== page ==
Transcultural Studies / Transkulturelle Studien
Since 2007, Heidelberg University as a comprehensive research university has successfully participated in the Excellence Initiative founded by German federal and state governments. The interdisciplinary research project Transcultural Studies was founded as a part of the Institutional Strategy of the Excellence Initiative, setting the objective to test new career models in the humanities. This goal has been achieved by establishing independent Research Groups, by granting Research Group Leaders the right to supervise PhD-candidates to non-habilitated researchers, and by providing them with independent budgetary and administrative responsibility.
The project’s second main objective was to overcome the segmentation of traditional area studies. This has been achieved by the transgression of such classical area studies as History, Linguistics and Anthropology (e.g.) and testing new methods of transcultural and interdisciplinary research.
In addition, lasting impacts on teaching as well as consolidation and expansion of co-operations within and outside the University have been pursued through the Heidelberg Center for Transcultural Studies (HCTS), launched in 2013, combining the complementary work of the Transcultural Studies and the Cluster of Excellence Asia and Europe through the fusion of both institutions on a conceptual level.
The appointment of Profs. Christiane Brosius and Nikolas Jaspert to coordinate “Transcultural Studies” starting in summer 2017.
Prof. Dr. Christiane Brosius and Prof. Dr. Nicolas Jaspert were appointed as the new coordinators of the project “Transcultural Studies” as of Winter term 2017/2018. As coordinators, they supervise the project, consisting of two Junior Research Groups. With the appointment, an important interdisciplinary transition was achieved within “Transcultural Studies”, since the thematic basis of the Junior Research Groups closely connects to the research areas of Prof. Brosius and Prof. Jaspert. In addition, this is a significant step towards a conceptual conjunction within the HCTS between the Project “Transcultural Studies” and the Cluster of Excellence “Asia and Europe in a Global Context”was achieved.
Prof. Dr. Christiane Brosius is Chair of Visual and Media Anthropology at the Heidelberg Center for Transcultural Studies (HCTS) and Speaker of Research Area B "Public Spheres" at the Cluster “Asia and Europe”.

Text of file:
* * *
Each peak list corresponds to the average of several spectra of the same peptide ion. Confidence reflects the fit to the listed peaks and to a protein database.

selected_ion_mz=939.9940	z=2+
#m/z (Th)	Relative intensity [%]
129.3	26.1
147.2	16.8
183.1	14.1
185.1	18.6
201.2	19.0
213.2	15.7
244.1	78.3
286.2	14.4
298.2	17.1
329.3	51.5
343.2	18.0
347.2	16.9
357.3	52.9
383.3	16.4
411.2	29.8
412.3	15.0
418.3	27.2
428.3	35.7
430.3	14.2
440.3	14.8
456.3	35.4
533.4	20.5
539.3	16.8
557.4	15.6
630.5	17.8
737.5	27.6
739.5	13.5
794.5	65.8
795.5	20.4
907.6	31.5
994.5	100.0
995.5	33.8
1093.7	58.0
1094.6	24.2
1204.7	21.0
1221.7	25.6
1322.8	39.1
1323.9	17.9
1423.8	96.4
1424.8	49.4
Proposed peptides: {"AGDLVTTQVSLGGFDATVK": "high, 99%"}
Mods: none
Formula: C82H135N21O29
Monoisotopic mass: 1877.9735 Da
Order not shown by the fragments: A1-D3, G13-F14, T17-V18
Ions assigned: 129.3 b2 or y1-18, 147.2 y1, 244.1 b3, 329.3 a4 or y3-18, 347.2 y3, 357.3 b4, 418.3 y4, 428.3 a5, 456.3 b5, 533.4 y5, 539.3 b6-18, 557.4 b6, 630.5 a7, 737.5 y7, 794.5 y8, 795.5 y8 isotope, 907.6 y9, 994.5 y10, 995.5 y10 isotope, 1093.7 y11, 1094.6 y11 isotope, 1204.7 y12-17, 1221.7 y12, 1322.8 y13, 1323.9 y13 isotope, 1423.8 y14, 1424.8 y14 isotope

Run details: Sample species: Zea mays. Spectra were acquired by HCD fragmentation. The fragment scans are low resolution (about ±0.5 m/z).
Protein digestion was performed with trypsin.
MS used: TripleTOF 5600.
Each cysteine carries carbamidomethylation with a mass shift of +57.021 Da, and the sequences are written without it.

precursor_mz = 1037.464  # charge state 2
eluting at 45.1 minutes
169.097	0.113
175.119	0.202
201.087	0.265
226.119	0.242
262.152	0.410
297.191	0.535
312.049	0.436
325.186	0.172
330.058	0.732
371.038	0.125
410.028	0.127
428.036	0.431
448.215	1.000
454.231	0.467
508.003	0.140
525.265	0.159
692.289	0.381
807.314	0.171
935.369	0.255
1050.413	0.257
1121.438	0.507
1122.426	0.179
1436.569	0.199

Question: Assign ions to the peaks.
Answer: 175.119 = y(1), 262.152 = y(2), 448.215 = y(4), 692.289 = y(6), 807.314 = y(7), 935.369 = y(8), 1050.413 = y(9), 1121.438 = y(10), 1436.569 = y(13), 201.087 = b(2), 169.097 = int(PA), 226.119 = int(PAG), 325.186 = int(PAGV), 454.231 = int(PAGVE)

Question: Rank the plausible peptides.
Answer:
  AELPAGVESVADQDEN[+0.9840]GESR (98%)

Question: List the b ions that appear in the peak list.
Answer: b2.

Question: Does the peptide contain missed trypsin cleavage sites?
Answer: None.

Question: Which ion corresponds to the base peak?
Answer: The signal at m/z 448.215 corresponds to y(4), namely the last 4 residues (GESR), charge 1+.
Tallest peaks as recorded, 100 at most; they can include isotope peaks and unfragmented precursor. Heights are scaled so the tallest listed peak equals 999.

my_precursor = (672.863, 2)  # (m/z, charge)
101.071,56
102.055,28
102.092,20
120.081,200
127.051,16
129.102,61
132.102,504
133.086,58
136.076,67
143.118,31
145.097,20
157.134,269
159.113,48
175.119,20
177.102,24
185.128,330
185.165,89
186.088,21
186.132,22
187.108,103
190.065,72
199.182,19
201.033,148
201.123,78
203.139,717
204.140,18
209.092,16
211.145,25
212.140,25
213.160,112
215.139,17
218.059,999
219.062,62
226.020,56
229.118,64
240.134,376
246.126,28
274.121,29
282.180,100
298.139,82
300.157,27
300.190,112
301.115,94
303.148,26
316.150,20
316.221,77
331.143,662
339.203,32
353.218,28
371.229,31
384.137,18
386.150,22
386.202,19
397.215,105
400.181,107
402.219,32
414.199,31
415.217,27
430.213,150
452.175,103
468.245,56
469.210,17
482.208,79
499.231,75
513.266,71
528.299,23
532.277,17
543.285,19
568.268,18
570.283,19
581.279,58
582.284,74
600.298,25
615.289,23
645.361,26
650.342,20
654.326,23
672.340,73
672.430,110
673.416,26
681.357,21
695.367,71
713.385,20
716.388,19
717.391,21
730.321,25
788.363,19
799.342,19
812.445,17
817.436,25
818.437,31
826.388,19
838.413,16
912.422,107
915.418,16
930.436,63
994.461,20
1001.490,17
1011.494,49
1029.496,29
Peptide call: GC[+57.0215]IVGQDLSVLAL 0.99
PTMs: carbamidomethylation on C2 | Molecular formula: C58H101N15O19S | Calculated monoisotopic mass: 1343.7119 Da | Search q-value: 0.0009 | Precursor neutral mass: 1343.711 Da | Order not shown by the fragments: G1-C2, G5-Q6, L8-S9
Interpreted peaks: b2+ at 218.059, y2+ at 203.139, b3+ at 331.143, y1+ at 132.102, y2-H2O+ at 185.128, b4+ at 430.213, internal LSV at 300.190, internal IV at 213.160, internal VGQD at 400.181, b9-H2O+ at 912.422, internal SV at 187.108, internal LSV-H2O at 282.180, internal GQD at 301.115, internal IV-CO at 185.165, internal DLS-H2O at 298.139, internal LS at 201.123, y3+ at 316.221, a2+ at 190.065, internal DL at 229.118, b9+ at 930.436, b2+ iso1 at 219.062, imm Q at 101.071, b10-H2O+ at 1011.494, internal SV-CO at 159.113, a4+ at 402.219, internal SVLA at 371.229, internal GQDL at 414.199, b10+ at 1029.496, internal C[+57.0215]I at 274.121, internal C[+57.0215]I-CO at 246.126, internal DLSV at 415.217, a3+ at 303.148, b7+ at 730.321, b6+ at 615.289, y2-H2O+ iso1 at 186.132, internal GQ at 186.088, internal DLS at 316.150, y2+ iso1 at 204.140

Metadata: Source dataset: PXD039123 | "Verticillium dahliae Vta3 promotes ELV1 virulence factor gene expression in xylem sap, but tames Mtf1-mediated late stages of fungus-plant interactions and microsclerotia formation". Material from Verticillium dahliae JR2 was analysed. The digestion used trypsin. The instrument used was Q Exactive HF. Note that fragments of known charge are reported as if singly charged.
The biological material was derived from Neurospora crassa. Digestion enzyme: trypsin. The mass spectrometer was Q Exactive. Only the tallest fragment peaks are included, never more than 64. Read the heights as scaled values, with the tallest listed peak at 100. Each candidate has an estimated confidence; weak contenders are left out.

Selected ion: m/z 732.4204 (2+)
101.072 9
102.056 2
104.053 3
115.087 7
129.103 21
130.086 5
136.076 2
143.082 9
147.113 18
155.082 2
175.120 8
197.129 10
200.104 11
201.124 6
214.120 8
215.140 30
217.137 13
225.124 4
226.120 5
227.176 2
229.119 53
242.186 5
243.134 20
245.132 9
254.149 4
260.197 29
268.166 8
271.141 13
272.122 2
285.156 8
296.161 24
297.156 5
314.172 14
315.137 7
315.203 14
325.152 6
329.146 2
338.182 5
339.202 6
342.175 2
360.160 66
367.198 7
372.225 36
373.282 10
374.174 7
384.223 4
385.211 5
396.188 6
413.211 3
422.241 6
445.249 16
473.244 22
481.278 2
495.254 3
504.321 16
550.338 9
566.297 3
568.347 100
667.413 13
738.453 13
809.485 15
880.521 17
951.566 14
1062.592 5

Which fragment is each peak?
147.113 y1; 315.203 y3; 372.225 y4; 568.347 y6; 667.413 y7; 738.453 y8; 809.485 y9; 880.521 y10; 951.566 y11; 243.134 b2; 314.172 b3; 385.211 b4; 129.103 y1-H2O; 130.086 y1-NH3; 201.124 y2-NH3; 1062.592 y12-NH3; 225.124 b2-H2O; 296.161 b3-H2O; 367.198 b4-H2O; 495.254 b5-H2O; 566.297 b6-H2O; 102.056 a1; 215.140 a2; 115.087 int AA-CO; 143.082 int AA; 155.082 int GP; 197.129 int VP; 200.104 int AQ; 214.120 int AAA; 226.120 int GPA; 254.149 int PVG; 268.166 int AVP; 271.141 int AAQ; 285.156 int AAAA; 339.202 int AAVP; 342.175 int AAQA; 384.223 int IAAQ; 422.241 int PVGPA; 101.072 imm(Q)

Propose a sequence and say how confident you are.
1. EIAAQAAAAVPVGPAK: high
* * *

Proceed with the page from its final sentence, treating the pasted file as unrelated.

Prof. Dr. Nikolas Jaspert is Professor of Medieval History at Heidelberg University and former member of project A28 "Commerce in Sicily" at the Cluster "Asia and Europe". He will be director of the Cluster "Asia and Europe" starting October 1, 2017.
Sprecher/in: Dr. Jenny Rahel Oesterle
Dr. Jenny Oesterle: "Schutzgewähr in Phasen religiöser und politischer Expansion"
Die Nachwuchsforschergruppe untersucht Schutzkonzepte und –praktiken in Lateineuropa, dem Mittelmeerraum, dem Nahen Osten, Zentralasien und Afrika mit einem Schwerpunkt auf dem Zeitraum zwischen 500 und 1500. Die Gruppe konzentriert sich insbesondere auf individuelle Fälle von Schutzgewähr für Verfolgte, beispielsweise den Schutz von Sklaven, Frauen, Andersgläubigen, Kriminellen und Rebellen in Phasen politischer und religiöser Expansion, etwa während der Christianisierung Lateineuropas oder der Islamisierung der arabischen Halbinsel, (Nord)afrikas und Zentralasiens [...]
- Dr. Carsten Wergin: "The Transcultural Heritage of Northwest Australia: Dynamics and Resistances"
Natural and cultural values align diverse actors in collective responses to ecological transformations. The research group studies these alliances that are formed by (among others) environmentalists and local community members, tourist and travellers, politics and media, to present new insights into how transcultural heritage, reconciliation and sustainable development might be conceived of differently, namely as ecological projects of biocultural hope that take Indigenous knowledge seriously.
- Dr. Anne Brüske: "Karibik-Nordamerika und zurück. Transkulturationsprozesse in Literatur, Populärkultur und Neuen Medien" (associated since 09/2017)
A young generation of authors, whose parents were born in Puerto Rico, the Dominican Republic or Haiti, has emerged in the United States of America. The authors, however, grew up in the United States, which explains why English is their preferred language to express themselves. To a large extent, their literature covers autobiographical topics of partly beneficial as well as conflict-bearing transcultural experiences. "Transculturation" or "transculturality" shall be used to denote merging cultures and their products. My basic research hypothesis examined in this project is that these prose texts, produced by the second generation of immigrants from the Spanish (and French) speaking Caribbean, create collective realms of memory, which serve as "spaces in between", i.e. linking the current centre of life, the United States, with the respective country of origin. […]